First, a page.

Ahead of next week's key Parliamentary votes on the Withdrawal Bill, the Labour Party has tabled an amendment calling on the government to negotiate "full access to the internal market, underpinned by shared institutions and regulations, with no new impediments to trade and common rights, standards and protections as a minimum."
On the face of it, this sounds very much like the EEA Agreement, which is discussed here. However, press reports suggest that Labour has in mind something different from the "Norway model" – although it has yet to set out its position in any detail and Keir Starmer has suggested that it could "involve some of the tools in the Norway-style toolbox". One possibility is that it envisages some form of Association Agreement with the EU – such as the one with Ukraine, which is effectively able to participate in the Single Market in areas where it has aligned its regulation with EU law.
Is the association agreement model viable?
The European Parliament has recently passed a resolution backing the idea of an association agreement as the model for the EU's future relationship with the UK – so the concept would appear to have some support on the EU side as well. The Ukraine model has received particular attention in the context of Brexit because although it provides for a significant degree of economic integration, it does not extend to free movement of people (whereas the EEA Agreement does).
Our view is that there is a reasonable prospect that the Brexit negotiations will, in the long term, lead to some form of association agreement with the EU – assuming that other options such as remaining within the EEA Agreement continue to be ruled out. But in one sense, this is an easy prediction to make because association agreements vary widely in terms of their substance; as such, they would be capable of covering a very broad spectrum of outcomes, ranging from a relatively close relationship to a more "arm's length" one.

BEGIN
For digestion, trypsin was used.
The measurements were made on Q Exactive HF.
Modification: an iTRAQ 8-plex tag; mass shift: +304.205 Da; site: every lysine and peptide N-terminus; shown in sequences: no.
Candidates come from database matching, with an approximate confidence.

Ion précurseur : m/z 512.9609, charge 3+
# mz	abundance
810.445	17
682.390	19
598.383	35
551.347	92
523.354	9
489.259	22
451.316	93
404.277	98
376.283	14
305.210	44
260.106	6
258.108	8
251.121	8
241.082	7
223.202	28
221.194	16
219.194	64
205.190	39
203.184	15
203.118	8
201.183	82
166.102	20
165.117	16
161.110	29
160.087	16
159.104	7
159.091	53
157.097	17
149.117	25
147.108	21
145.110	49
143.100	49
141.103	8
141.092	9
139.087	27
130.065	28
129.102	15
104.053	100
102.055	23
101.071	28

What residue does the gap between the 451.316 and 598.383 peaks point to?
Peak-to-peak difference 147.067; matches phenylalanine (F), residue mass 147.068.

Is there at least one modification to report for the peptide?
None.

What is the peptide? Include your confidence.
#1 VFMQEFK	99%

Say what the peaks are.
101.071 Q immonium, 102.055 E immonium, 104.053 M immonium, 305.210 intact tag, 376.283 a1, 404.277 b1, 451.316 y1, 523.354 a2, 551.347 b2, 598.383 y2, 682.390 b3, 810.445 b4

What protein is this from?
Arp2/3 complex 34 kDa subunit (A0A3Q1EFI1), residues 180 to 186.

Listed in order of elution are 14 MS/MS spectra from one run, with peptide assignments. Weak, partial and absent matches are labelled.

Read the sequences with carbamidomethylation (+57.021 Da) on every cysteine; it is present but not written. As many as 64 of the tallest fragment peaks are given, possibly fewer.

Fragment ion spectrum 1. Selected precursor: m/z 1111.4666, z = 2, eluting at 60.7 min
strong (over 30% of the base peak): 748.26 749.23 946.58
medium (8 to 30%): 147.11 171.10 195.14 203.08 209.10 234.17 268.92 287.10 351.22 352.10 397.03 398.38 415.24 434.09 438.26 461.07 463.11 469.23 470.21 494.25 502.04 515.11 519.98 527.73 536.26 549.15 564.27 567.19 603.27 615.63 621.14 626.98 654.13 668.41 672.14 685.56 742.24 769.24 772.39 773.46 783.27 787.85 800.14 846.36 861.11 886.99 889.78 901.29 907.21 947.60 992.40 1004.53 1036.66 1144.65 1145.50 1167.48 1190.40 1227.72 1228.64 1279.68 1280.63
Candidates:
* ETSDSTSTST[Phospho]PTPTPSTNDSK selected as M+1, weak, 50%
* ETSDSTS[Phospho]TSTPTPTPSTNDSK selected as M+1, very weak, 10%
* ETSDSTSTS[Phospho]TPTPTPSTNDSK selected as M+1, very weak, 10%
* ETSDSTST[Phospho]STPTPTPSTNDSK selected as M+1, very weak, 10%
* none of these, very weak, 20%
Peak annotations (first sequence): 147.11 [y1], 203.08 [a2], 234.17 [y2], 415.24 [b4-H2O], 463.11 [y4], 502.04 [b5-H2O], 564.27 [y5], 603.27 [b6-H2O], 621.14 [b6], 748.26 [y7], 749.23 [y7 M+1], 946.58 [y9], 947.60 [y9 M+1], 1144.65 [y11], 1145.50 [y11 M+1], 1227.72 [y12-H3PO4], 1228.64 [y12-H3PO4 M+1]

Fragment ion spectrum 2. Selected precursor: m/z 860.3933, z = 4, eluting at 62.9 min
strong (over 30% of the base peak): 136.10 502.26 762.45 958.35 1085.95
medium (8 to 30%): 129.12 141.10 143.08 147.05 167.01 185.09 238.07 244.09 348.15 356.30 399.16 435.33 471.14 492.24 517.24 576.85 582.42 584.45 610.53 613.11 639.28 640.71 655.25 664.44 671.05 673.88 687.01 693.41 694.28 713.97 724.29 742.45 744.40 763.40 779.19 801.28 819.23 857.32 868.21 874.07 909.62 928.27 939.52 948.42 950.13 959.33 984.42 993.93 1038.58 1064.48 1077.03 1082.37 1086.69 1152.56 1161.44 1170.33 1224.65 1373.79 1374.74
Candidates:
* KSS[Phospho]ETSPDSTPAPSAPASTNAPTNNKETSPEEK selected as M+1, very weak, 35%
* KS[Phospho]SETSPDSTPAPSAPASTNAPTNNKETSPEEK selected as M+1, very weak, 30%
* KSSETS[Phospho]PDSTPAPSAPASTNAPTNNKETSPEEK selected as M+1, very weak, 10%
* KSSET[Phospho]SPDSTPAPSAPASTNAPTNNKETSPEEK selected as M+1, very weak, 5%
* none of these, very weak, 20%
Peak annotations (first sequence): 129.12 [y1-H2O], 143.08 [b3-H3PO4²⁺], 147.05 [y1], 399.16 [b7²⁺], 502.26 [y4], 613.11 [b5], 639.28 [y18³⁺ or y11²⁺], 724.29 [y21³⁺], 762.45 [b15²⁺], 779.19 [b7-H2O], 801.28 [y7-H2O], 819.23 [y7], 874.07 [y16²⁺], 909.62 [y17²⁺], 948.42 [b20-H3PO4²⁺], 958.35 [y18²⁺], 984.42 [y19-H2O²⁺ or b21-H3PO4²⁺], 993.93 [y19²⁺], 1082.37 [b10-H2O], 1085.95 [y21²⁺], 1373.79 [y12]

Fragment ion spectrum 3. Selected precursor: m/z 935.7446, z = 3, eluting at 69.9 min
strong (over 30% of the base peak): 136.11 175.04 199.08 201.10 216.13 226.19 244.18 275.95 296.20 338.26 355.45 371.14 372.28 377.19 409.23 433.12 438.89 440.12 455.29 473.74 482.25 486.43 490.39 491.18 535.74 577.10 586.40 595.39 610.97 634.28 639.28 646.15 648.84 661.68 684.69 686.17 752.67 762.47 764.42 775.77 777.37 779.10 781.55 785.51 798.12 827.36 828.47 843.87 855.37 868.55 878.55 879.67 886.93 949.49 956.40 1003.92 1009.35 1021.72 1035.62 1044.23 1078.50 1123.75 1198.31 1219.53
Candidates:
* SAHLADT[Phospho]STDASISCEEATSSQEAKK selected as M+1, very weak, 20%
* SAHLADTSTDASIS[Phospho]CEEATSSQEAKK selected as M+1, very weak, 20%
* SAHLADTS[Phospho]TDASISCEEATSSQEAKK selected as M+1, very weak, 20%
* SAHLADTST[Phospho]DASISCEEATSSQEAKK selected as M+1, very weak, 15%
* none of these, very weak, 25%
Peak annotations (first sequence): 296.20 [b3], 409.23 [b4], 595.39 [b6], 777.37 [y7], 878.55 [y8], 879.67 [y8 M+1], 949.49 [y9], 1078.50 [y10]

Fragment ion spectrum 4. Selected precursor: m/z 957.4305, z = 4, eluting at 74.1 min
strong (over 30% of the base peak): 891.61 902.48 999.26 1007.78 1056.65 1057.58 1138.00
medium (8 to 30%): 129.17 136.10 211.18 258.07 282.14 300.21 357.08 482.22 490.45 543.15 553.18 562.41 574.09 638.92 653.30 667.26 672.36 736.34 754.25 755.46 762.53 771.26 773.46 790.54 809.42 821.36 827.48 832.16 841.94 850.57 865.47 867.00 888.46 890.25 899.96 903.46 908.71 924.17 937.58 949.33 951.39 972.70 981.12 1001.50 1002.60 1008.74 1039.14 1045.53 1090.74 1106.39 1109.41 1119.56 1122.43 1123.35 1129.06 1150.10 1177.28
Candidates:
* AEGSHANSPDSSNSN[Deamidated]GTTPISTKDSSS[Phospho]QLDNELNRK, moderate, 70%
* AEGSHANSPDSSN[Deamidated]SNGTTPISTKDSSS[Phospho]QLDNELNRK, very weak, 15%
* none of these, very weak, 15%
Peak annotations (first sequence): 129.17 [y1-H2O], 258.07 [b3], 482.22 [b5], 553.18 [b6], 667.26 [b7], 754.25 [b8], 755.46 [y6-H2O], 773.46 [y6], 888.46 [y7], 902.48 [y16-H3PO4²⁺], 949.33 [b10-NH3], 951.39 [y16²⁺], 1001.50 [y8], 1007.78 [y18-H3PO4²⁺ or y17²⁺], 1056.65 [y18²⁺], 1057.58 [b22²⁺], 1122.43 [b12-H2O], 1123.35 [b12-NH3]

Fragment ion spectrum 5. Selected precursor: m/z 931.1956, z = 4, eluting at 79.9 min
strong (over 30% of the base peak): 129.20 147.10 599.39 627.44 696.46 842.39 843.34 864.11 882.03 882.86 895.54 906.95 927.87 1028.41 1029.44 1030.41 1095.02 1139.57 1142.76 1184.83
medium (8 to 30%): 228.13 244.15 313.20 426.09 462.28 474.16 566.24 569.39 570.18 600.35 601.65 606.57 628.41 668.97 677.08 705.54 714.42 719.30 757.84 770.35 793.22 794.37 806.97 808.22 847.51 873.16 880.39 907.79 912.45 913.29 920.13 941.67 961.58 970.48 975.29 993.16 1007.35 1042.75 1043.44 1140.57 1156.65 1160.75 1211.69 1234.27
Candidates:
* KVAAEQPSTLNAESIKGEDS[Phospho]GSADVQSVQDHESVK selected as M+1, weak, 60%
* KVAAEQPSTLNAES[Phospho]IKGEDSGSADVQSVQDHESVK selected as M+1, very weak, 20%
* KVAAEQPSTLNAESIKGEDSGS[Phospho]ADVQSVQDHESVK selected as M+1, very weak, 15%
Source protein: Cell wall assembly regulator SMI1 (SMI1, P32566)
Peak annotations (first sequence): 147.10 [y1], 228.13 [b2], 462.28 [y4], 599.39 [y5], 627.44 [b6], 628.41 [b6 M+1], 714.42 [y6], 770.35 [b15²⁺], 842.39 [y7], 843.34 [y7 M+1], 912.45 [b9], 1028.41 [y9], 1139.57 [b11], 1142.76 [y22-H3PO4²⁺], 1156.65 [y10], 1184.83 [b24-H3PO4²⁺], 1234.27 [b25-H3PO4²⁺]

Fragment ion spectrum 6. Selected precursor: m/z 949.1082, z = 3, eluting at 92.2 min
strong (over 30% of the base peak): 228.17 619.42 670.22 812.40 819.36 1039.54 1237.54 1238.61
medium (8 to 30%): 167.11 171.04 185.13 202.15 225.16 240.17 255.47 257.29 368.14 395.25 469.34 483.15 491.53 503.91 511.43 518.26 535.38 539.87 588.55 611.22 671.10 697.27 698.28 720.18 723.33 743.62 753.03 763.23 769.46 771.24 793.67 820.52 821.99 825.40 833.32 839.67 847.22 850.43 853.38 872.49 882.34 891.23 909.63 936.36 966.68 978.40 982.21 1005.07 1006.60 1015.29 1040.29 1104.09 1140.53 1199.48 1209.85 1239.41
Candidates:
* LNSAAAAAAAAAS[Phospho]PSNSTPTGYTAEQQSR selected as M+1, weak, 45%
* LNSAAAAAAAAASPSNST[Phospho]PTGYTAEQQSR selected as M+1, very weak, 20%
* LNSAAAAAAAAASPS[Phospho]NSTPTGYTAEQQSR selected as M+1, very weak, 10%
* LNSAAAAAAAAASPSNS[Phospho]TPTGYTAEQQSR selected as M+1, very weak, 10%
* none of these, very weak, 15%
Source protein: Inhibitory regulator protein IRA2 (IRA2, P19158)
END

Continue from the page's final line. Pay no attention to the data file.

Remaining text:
Our latest Q&A looks in more detail at association agreements, including the Ukraine model, and discusses whether the EU would be likely to agree to a Ukraine-style arrangement for the UK (i.e. effectively allowing the UK to remain in the Single Market but without free movement of people).
Goods and services – or just goods?
Perhaps the bigger point here is that whilst the EEA Agreement is a reasonably well defined package, the association model is potentially more flexible, which could allow the UK to pursue more of a "mix and match" approach – provided, of course, that the EU was satisfied that this did not amount to "cherry picking".
One area where this could assist is in relation to financial services, where recent press reports suggest that there is tension between the Bank of England and the Treasury over the extent to which participation in the Single Market from outside the EU would deprive the UK of influence on key issues affecting financial stability. Whereas the EEA Agreement involves Single Market participation for both goods and services, an association agreement could conceivably involve Single Market participation for goods only (as is the case for Switzerland - albeit that this outcome is achieved through a plethora of bilateral arrangements with the EU rather than an association agreement). Such an approach would mean that the UK was free to set its rules on services, including financial services – although it would obviously mean that UK-based financial service providers would lose the benefit of current Single Market passporting arrangements.
What's happening next week?
Next week will see the House of Commons being asked to vote on whether to accept numerous changes made by the House of Lords to the Withdrawal Bill. These include amendments designed to make it a negotiating objective for the government to remain in the EEA and inside a customs union with the EU. If the government were to lose the votes on these issues, it would be obliged to change its negotiating position with the EU very substantially – a matter of days before the June summit with EU leaders at which the Withdrawal Agreement is due to be discussed. However, given that the government controls the legislative timetable, the fact that it has brought the Bill back before the House of Commons suggests that it believes it has sufficient support to reverse many of the Lords' amendments.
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